Jon Chait notes that opponents of using standardized tests to measure teacher quality are often exaggerating the extent to which anyone is proposing to rely on such tests:
Different states have different ways of measuring teacher performance. But none of them use student test scores as more than 50% of the measure (PDF). Classroom evaluations and other methods account for half or more of the measures everywhere.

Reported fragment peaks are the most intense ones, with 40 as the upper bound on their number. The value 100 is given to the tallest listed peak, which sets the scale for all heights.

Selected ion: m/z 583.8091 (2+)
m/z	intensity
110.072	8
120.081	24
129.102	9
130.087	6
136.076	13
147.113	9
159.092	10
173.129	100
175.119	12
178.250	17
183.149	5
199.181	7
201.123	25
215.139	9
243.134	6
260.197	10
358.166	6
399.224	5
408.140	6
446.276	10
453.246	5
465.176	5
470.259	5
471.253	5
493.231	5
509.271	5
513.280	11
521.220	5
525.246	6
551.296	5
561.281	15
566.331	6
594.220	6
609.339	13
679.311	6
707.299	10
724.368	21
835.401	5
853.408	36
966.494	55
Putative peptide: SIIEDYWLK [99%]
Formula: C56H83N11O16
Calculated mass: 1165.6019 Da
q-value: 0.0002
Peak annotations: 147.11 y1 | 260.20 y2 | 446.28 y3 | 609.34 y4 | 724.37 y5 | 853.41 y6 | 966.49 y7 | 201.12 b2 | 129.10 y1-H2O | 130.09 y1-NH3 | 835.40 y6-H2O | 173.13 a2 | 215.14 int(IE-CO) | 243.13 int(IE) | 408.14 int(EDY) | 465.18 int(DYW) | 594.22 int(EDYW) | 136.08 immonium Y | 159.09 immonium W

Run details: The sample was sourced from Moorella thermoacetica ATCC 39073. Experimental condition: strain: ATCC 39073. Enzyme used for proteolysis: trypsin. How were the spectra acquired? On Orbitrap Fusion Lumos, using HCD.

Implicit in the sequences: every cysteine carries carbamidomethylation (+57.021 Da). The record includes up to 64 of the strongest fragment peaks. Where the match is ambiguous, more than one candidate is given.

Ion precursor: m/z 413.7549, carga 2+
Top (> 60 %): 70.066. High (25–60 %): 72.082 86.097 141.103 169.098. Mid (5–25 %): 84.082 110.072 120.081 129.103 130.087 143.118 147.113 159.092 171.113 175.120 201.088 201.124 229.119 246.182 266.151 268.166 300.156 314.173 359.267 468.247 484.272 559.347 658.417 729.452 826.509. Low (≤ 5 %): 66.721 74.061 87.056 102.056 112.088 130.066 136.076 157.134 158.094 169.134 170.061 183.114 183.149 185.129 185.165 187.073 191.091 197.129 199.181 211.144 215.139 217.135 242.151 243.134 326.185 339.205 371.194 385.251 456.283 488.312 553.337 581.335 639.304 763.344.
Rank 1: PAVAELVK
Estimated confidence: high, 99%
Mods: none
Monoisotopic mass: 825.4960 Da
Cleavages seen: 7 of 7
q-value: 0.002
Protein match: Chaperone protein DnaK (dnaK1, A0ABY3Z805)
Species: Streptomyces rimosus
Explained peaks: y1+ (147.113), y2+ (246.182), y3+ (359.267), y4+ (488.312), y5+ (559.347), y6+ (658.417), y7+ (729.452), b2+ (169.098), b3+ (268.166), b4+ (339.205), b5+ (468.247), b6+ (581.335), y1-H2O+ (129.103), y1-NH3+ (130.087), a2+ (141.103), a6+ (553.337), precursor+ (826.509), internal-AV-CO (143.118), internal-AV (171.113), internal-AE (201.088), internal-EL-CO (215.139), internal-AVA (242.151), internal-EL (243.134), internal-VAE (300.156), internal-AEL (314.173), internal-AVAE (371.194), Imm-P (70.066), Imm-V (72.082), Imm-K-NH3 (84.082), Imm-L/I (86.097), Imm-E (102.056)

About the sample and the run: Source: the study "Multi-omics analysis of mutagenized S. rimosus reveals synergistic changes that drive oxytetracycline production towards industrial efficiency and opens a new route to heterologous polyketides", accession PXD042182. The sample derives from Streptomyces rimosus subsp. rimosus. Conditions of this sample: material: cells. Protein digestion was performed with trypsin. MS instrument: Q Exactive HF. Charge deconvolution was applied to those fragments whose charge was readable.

This is, obviously, an important aspect of a well-designed evaluation system. In part, that’s because no test can capture everything that matters. In part, it’s because adding alternate evaluation methods into the mix is an important check against “teaching to the test” in too direct a way. And last it’s important because you need different evaluative methods in order to try to check and see if your methods make sense. If the results of your tests and the results of your classroom evaluations are constantly sending diametrically opposed messages, then you’re probably doing something wrong. If you’re interested in this sort of thing, Susan Headden recently published a detailed account of what specifically happens in DCPS’s super-controversial new IMAPCT teacher evaluation system. If you’ve heard that it just consists of Michelle Rhee administering standardized tests and firing people at random, you’re mistaken.